Africa is connecting but we still have a long way to go.
In 2014 the inventory of terrestrial fibre transmission networks in Africa totaled 958,901 km (Hamilton Research) and yet in the same 2014, 56% of the population of Africa still live more than 25 miles beyond the nearest fibre node (FTTH Council Africa)
Satellite communications still provides the the most viable connectivity solution for much of Africa. There are many reasons for that:
- Sparsely populated rural communities will never be economically viable to connect to broadband via fibre
- Unlike other connectivity solutions, satellite offers the same broadband speeds regardless of distance from urban infrastructure •
- Fibre can offer 100% national coverage and can be rapidly deployed with full mobility to support Healthcare, Tourism, Military, Education, Aviation, Maritime and Large Enterprise •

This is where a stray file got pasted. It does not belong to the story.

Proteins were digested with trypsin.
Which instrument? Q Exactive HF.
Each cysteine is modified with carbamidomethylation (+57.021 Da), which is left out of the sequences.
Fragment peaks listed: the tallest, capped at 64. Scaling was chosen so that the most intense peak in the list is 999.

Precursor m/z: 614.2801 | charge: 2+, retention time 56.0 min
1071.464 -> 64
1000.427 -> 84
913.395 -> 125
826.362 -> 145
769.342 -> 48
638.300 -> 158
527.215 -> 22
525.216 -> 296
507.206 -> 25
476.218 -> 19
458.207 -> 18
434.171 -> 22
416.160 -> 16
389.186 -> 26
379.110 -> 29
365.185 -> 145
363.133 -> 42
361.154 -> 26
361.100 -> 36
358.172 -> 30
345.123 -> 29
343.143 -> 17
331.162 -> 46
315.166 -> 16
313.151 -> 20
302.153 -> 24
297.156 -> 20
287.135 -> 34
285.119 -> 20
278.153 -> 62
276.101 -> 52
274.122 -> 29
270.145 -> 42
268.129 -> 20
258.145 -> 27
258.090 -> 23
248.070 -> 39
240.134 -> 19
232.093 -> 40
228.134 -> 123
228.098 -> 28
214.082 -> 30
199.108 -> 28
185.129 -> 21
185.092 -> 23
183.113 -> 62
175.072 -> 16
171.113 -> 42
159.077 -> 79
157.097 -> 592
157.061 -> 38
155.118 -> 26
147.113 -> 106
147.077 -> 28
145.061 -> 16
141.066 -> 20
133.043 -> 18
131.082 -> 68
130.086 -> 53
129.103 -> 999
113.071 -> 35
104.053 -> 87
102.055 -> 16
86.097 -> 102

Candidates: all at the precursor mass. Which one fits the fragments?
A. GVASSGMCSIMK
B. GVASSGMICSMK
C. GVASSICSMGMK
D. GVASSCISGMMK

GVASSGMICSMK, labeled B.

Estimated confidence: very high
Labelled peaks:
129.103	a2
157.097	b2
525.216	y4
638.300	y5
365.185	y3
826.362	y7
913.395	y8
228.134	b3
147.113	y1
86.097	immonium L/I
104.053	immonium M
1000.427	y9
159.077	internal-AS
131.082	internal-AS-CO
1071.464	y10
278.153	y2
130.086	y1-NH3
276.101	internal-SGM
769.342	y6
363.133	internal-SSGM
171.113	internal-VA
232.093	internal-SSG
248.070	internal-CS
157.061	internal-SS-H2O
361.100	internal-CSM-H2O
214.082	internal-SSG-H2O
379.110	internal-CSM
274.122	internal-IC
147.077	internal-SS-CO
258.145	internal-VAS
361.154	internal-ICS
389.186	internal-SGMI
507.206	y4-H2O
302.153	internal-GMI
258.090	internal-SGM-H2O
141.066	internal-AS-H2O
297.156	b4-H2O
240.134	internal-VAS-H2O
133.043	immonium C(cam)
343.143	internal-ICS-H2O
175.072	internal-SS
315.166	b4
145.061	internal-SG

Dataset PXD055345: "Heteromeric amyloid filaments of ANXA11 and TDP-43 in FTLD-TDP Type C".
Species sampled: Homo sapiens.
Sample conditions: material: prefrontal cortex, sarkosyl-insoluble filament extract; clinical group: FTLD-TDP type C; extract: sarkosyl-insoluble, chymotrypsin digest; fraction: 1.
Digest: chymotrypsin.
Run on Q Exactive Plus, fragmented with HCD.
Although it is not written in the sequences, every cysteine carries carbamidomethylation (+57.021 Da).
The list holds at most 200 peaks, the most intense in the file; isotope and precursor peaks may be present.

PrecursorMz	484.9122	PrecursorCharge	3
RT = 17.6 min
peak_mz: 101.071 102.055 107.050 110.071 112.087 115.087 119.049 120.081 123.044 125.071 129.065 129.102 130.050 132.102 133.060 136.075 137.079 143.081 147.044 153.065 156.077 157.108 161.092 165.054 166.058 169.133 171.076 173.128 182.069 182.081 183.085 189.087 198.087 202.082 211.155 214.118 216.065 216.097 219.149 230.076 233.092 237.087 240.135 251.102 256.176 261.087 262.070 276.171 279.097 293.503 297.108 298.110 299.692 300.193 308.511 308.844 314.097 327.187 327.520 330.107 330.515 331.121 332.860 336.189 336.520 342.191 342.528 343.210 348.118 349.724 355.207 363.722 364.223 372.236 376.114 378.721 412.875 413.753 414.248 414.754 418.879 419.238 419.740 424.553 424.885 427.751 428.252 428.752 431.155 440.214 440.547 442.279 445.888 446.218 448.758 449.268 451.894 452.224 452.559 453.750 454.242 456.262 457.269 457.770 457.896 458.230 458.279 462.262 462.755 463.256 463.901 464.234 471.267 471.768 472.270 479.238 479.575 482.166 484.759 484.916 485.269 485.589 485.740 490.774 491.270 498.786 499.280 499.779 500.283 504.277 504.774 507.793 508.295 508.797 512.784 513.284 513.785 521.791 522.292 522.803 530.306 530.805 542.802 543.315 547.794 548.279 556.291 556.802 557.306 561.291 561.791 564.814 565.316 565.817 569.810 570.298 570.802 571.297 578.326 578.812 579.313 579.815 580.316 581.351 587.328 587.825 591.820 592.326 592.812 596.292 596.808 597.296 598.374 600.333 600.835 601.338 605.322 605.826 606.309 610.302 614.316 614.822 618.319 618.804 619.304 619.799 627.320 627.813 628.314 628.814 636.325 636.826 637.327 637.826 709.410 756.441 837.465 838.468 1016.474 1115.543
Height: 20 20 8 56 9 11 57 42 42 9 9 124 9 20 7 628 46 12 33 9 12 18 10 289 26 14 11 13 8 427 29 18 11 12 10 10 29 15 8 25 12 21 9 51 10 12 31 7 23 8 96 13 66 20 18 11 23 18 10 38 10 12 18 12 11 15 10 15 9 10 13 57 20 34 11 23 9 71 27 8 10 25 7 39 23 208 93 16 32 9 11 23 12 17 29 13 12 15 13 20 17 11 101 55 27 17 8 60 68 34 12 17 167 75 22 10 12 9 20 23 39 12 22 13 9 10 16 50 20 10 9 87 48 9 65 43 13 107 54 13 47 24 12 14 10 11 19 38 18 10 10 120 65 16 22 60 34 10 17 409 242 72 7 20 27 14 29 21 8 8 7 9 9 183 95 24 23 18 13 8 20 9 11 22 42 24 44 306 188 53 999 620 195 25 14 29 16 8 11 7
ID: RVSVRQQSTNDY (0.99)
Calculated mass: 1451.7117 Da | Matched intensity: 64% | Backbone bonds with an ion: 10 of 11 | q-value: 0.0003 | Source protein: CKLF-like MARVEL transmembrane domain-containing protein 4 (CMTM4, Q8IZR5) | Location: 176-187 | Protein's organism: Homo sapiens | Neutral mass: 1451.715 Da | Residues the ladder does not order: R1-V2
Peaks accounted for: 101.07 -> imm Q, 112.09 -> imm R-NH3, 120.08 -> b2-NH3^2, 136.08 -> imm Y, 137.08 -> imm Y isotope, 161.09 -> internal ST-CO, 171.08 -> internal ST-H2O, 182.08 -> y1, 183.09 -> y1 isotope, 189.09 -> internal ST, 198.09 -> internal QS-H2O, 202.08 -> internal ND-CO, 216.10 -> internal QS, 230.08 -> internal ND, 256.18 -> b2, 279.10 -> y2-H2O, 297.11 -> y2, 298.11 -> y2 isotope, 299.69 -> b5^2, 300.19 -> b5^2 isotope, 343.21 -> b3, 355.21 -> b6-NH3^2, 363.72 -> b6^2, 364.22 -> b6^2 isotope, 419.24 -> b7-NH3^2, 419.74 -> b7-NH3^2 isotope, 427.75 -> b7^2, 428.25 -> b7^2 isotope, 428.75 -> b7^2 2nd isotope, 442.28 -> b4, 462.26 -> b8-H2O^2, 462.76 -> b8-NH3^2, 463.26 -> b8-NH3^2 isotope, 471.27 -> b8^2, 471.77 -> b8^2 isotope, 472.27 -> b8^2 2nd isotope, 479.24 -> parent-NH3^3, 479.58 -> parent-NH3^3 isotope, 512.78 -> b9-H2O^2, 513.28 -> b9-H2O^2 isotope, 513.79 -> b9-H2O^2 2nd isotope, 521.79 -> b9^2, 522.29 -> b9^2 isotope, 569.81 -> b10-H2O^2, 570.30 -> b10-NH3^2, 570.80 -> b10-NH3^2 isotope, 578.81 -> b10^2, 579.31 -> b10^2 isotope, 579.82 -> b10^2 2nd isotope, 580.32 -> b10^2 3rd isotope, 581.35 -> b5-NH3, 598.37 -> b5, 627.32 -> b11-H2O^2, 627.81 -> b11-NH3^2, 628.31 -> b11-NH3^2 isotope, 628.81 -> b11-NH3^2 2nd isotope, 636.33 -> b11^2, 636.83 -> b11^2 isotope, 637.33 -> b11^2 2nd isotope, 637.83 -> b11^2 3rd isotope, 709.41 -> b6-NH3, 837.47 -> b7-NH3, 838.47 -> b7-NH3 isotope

- Satellite connectivity integrates seamlessly and supports other technologies to improve mobility, affordability, reliability and national broadband coverage.
Countries across Africa have ambitious connectivity agendas to support their socio-economic growth, meet Millennium Development Goals, attract inward investment and create knowledge based economies. Governments and Regulatory Authorities are searching for the elusive solution to the challenge of connecting people in remote, under-served regions. And NGO’s and UN Agencies need reliable communications to be available anywhere and at any time. Also large enterprises with dispersed and travelling workforces need ubiquitous mobile connectivity.
Satellite connectivity could become that vehicle to help execute these plans especially in Nigeria with a relatively large land mass with non-homogeneity in development.
The above makes it clear why Nigeria needs to get its satellite communication strategy right by doing all necessary to get NigComSat and NARSDA up and running.